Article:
SVETISLAV MARTINOVIC ‘ … White specks of stars here and there in the saddened sky, when the days we know are ending and the tumult of a new era is in the air.’

‘Gods, my Gods! How sad the earth…’ This rhetorical refrain, taken from Verdi’s opera Aida, is often used to symbolize the passage from life to death.  Bulgakov uses it at several crucial points of his famous satirical novel The Master and Margarita, where it is spoken by different characters. It also opens the last chapter of his book that describes the sweet relief of leaving life behind, abandoning the ‘mists of the earth, its swamps and rivers, to sink into the arms of death with a light heart’.  This is his most famous paragraph, written when he knew he was going to die of nephrosclerosis, the same disease which had killed his father at the same age. The light and the dark, the good and the evil are omnipresent in Bulgakov’s novel. This polarity often surfaces in the novel, as it does somehow in life today, catching one unawares and ending unexpectedly the nuances and harmonies of what was before. Such are the times we live in.  We are living in the end times.

Slavoj Zizek’s book, Living in the End Times, analyses the end of the world, aka the terminal crisis of global capitalism, at the hands of the four horsemen of the new and upcoming apocalypse. In this case they are his own version of the four heralds of Armageddon: ecological crisis, imbalance in the economic system, biogenetic revolution and exploding social divisions.

Svetislav Martinovic’s exhibition could easily be described as a visual testament that warns us of this impending crisis. Like all manifestos in the modern tradition, it is made up of strong words, simple and synthetic images, seriality, unlimited reproducibility, and modularity.  It consists of works on paper, watercolour images repeated, as in silkscreen prints, letters crowding surfaces with the tenacity of newspaper typescript, squares of light seeping through suburb-defining structures of modernist and modular condominiums.

There is an air of impending change, a storm brewing on the horizon, a heavy, turgid cloud threatening to let go of its watery burden to produce a deluge driving away the old dry debris left over from the old life that lies in its wake. They are paper reminders of the pre-digital era when everything was destined to decay were it not for mankind’s noble mission to restore and preserve. But they are also harbingers of the archives of the future, that hide, behind the enduring nature of the omnipotent Cloud, a fragile integrity, that, as Assange shows us, could easily and forever be compromised if falling into the wrong hands.

The title of the exhibition encapsulates all that is dark in the current times. I Can’t Breathe is derived from the heartbreaking last words of George Floyd, who was murdered in 2020 outside a grocery store in Minneapolis after police were called in on suspicion that he had used a counterfeit 20$ bill. Floyd was handcuffed face down in the street, an officer pressing his knee to Floyd’s neck for over 9 minutes, as Floyd repeatedly pleaded that he could not breathe. The officer kept his knee pressed on Floyd’s neck and back for the last two minutes when he lay motionless and without a pulse. I Can’t Breathe is the contemporary cry of Aida whose ‘prayer changes to a curse, tears to a crime and sighs to a fault, whose soul is lost in the dark night and who, in cruel anguish, will die’.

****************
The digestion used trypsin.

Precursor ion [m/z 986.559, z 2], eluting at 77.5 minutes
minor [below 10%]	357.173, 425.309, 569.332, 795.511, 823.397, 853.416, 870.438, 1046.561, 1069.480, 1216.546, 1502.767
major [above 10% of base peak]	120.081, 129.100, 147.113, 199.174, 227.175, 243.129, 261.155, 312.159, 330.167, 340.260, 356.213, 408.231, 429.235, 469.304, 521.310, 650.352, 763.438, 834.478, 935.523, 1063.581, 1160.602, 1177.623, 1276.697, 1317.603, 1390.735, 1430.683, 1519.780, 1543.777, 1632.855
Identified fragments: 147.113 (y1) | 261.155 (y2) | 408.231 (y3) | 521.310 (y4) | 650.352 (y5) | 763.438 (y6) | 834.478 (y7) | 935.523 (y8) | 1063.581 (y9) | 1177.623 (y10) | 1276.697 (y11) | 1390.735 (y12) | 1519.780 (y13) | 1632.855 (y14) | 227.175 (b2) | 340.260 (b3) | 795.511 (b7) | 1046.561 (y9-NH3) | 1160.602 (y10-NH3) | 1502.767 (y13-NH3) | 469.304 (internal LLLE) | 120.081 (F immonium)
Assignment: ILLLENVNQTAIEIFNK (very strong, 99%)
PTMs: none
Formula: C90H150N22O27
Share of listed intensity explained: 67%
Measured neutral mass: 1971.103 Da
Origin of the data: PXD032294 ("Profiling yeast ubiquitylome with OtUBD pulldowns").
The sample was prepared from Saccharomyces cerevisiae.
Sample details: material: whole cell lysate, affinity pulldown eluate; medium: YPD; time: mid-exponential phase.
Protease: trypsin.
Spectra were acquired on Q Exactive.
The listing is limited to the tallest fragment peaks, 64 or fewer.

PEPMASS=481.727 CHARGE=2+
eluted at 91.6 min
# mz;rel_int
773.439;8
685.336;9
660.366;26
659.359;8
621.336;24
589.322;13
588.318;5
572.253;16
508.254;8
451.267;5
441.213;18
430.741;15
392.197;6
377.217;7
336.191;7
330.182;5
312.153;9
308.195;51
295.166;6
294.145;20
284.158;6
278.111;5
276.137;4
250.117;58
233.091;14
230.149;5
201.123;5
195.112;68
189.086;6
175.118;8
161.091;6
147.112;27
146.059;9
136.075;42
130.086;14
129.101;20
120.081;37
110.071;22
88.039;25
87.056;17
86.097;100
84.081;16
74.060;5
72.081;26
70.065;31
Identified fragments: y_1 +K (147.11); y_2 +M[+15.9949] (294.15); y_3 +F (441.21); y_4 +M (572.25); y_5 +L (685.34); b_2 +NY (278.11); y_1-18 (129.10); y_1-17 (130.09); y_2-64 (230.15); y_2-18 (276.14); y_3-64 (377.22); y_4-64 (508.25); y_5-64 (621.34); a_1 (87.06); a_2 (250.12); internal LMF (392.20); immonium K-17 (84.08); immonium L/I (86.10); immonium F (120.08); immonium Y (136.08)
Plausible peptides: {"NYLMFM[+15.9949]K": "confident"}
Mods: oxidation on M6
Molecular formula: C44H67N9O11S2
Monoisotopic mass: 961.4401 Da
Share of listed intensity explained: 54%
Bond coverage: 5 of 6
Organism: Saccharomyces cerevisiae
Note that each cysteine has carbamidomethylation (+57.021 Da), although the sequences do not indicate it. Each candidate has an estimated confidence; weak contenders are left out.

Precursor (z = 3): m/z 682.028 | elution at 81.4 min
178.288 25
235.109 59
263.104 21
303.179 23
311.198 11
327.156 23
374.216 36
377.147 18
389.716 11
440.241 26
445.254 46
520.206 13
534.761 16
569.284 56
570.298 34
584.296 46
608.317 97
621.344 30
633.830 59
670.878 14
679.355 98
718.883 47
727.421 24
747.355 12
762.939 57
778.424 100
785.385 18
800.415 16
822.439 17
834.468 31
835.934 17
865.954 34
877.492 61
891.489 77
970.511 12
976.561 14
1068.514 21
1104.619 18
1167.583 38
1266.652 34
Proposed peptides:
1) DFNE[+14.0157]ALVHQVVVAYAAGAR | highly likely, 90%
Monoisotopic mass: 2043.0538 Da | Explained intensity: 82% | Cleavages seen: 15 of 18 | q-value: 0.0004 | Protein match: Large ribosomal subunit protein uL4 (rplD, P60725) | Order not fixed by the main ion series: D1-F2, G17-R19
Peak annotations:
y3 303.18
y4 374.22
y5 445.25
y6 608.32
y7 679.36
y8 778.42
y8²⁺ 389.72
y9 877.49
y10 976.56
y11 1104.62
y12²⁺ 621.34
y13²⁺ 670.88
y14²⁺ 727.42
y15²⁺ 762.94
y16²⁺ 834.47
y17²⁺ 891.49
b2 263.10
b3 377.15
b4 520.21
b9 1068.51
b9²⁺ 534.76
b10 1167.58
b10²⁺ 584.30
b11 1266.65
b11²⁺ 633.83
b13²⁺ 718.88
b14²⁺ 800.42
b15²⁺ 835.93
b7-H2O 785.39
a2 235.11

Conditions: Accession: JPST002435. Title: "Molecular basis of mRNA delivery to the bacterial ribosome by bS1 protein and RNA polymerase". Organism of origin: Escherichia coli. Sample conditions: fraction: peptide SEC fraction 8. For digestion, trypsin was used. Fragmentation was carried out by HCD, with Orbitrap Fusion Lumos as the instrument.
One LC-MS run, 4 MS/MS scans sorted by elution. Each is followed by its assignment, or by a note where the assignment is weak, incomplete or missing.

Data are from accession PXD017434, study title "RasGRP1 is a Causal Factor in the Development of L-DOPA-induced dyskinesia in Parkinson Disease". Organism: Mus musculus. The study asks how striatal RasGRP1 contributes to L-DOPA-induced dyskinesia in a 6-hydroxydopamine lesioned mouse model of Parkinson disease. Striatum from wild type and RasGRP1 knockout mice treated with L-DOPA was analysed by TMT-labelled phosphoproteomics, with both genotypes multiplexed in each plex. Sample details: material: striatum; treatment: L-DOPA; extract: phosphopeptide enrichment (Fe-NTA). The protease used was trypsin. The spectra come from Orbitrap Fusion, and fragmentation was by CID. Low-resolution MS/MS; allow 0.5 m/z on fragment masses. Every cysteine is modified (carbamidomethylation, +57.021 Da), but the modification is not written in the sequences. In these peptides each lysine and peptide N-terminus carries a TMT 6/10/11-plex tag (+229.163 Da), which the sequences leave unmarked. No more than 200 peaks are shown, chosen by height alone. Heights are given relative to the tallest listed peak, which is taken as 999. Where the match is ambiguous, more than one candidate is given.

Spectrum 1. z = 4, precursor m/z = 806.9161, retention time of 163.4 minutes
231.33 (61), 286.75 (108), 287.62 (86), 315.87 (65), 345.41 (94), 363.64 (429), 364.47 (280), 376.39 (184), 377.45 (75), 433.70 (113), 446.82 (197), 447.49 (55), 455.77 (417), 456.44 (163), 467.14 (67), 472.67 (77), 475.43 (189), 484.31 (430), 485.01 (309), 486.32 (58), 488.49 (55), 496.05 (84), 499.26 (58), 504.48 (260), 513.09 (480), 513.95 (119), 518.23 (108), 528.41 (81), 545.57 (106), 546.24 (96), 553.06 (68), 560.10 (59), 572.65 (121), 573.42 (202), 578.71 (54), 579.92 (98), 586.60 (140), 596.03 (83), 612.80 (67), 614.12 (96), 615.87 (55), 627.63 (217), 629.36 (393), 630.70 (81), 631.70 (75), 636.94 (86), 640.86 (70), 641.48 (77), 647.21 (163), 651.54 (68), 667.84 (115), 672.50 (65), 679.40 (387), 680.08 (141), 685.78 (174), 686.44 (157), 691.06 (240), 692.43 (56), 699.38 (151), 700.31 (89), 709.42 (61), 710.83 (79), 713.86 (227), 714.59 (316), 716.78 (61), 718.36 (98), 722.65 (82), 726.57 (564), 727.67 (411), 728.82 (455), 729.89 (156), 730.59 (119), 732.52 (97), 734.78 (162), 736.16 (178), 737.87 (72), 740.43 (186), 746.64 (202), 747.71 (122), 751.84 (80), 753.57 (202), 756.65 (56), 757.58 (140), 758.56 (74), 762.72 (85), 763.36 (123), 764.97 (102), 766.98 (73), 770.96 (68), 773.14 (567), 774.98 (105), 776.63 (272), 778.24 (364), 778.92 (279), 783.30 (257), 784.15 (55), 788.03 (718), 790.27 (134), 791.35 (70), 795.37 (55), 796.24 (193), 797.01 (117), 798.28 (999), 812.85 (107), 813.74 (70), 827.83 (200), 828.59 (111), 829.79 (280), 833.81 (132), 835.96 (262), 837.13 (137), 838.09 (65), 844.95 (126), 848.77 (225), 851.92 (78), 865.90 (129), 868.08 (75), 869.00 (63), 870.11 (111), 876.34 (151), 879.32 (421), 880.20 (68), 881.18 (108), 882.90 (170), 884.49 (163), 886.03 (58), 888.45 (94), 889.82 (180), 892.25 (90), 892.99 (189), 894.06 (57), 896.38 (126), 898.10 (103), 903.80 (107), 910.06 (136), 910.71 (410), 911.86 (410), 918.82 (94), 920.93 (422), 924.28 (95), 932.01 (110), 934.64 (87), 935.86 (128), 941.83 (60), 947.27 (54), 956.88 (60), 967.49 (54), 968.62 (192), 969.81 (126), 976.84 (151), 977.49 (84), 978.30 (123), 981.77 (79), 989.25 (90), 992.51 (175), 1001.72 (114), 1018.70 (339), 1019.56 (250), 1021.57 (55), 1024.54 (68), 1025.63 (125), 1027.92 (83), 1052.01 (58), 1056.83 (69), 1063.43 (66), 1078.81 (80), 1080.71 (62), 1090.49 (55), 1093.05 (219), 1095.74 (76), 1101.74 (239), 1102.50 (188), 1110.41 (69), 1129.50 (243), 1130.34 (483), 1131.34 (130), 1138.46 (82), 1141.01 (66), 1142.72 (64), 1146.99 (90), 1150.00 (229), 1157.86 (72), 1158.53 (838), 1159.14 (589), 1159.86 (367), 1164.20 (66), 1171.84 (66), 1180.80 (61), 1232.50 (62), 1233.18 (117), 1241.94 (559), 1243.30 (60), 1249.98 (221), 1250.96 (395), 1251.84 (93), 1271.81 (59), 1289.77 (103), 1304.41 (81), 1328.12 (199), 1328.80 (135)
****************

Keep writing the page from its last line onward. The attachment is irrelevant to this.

Floyd’s portrait features in multiplied succession in this show. He is a symbol of the suffering of people suffocated by racial and sexual prejudice, by an economic system that favours the rich and oppresses the poor, by indiscriminate overbuilding and by technologies that manipulate society. These works are stories of the night. Both art and activism, on the other hand, Svetislav seems to tell us through his work, are the ultimate media that can unmask the duplicity and bigotry of the world. Activism has the power to bring out the truth behind travesty and all things deceitful and Art contains the magic to conjure up spaces of lightness for Mankind to breathe.

Bulgakov’s four evil protagonists, his comic, satirical riders of the apocalypse, ride through the night out of the ending pages of the book. ‘Night overtook the cavalcade, spreading over them from above and scattering white specks of stars here and there in the saddened sky. Night was thickening, flying alongside the riders, grabbing at their cloaks and pulling them off, unmasking all illusions…and when the crimson full moon rose up to meet them from behind the edge of the forest, all illusions vanished and the magical, mutable clothing fell into the swamp and drowned in the mist.’

Svetislav’s paintings are just that. White specks of stars here and there in the saddened sky, when the days we know are ending and the tumult of a new era is in the air.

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Konrad Buhagiar